The gun was mounted on the mantelpiece, an odd fate for a simple pistol, even one so meticulously cleaned and cared for. Lestrade was studying it when John made his way inside, preceded by the syncopated clicking of his cane. "I told him you were here, but he's off with the bees," he called. "Can't guarantee when he'll back in."
"Bees." Lestrade shook his head. "I thought you were joking about the bees."
"Most people do." John lowered himself carefully into one of the chairs, the one with the battered pillow that, from certain angles, might still bear a union jack. "Come on, then, have a seat—how's the chemo going?"
"Finally over with it." Lestrade sank into the chair opposite John and pointed at his cap. "Hope you don't mind if I keep it this on."
John waved it off. "This house is the official refuge for the vanity of old men. Just don't turn up in a toupee or I won't be responsible for Sherlock's actions."
Lestrade laughed, quietly, and looked around the sitting room again. "Still surprised you got him out here," he said after a while.
John shrugged, right shoulder rising higher than the left. "More house than I need with Sarah gone, and Sherlock...London was getting a bit much for him, even if he won't admit it. Not enough room for the bees, either."
"What is it about the bloody bees?" Lestrade asked.
Outside the cottage, the birches swayed, throwing shifting dapples of light on the net curtains. "He likes them," John said, watching the trees. "Keeps him from getting bored."
Lestrade frowned. "He's not, I dunno, training them to attack people, is he?"
"No, but don't give him ideas," John said emphatically, which drew another small laugh. "Seriously, if it weren't for the bees he'd be losing his mind out here..."
"Sorry," John said, looking down at his lap. "It's easier to talk about when you live with it, I suppose. No choice in the matter."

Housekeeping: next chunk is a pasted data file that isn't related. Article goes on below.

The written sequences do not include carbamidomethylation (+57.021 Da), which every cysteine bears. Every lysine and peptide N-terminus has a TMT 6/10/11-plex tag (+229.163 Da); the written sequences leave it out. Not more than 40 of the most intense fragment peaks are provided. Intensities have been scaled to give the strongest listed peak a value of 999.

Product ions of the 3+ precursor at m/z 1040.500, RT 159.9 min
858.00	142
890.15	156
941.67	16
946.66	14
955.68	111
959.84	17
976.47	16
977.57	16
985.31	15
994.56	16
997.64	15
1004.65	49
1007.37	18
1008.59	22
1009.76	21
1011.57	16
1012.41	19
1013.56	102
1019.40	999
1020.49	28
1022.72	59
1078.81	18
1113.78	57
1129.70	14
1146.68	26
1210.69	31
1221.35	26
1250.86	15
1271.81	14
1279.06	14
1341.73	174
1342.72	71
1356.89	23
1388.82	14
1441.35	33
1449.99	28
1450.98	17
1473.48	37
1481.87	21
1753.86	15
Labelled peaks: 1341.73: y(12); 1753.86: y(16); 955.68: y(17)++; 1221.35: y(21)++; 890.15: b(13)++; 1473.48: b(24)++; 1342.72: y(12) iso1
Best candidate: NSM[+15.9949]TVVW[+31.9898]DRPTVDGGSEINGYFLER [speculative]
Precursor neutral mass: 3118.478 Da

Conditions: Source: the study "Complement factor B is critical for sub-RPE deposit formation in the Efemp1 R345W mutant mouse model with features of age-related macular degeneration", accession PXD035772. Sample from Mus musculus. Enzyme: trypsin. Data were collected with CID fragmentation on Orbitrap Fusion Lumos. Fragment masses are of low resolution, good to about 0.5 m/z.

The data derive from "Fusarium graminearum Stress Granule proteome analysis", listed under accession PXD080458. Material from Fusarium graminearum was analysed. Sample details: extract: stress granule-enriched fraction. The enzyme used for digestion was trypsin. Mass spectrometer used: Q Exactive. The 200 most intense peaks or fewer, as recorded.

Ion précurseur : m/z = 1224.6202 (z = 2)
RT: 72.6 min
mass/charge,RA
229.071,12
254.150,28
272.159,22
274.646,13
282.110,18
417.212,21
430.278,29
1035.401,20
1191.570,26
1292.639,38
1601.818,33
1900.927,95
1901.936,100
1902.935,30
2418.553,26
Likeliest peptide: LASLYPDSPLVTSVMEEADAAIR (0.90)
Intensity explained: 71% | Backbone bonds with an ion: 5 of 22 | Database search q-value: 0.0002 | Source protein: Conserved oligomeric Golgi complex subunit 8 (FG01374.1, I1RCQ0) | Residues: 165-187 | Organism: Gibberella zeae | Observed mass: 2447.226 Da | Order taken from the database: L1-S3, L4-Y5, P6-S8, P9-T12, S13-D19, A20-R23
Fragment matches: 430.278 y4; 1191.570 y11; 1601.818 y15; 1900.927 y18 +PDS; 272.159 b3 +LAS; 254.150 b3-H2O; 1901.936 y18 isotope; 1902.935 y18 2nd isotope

"How bad is he, really?" Lestrade asked, shifting in his chair.
John shrugged again. "It comes and goes. He's good at hiding it. We'll get to talking about old times and it's like nothing's wrong."
Lestrade frowned. "Never thought Sherlock was a fan of reminiscing."
That made John smile, bittersweet. "Let me show you something—hang on--" With a few grunted curses, he levered himself out of the chair and crossed to the desk, picking up a smart little laptop and an improbably thick pair of glasses. He put on the latter and brought the former to Lestrade, prodding the touch screen a few times. "There. Have a look."
Lestrade pulled out his own reading glasses and squinted at the large type. Then he laughed out loud, a proper belly laugh that ended in a few rasping wheezes. "Oh, please tell me you're not."
"Oh, yes," John said with relish. "That's the real reason he's here—or so he says—I kept all the notes on the old cases, see. We've even got a publisher."
"The Yard are going to die of shame," Lestrade said gleefully.
John sank back into his chair again and took off the glasses. "That's sort of the point, I think. Finally wants the credit for all those cases he solved for you."
"Helped me solve!" Lestrade protested.
"Who's writing the book?" John said with a wicked grin. "Be happy I'm not letting him call you a rat-faced ignoramus in print. You should hear what he has to say about Dimmock."
"You're both evil," Lestrade declared, but there was still a note of affection in his voice. "And I'm insane, because I want to read the whole damn thing."
"Oh, I'll send you the drafts," John assured him. "Before we have to change everything round to protect the guilty."
Lestrade chuckled again and set the little computer aside. Then something in his face sharpened. "This was his idea, then? Or yours?"
"His," John said, and the smile slipped from his face. "I think he realized...he wanted to get it all down, before the end. He wanted to leave something behind."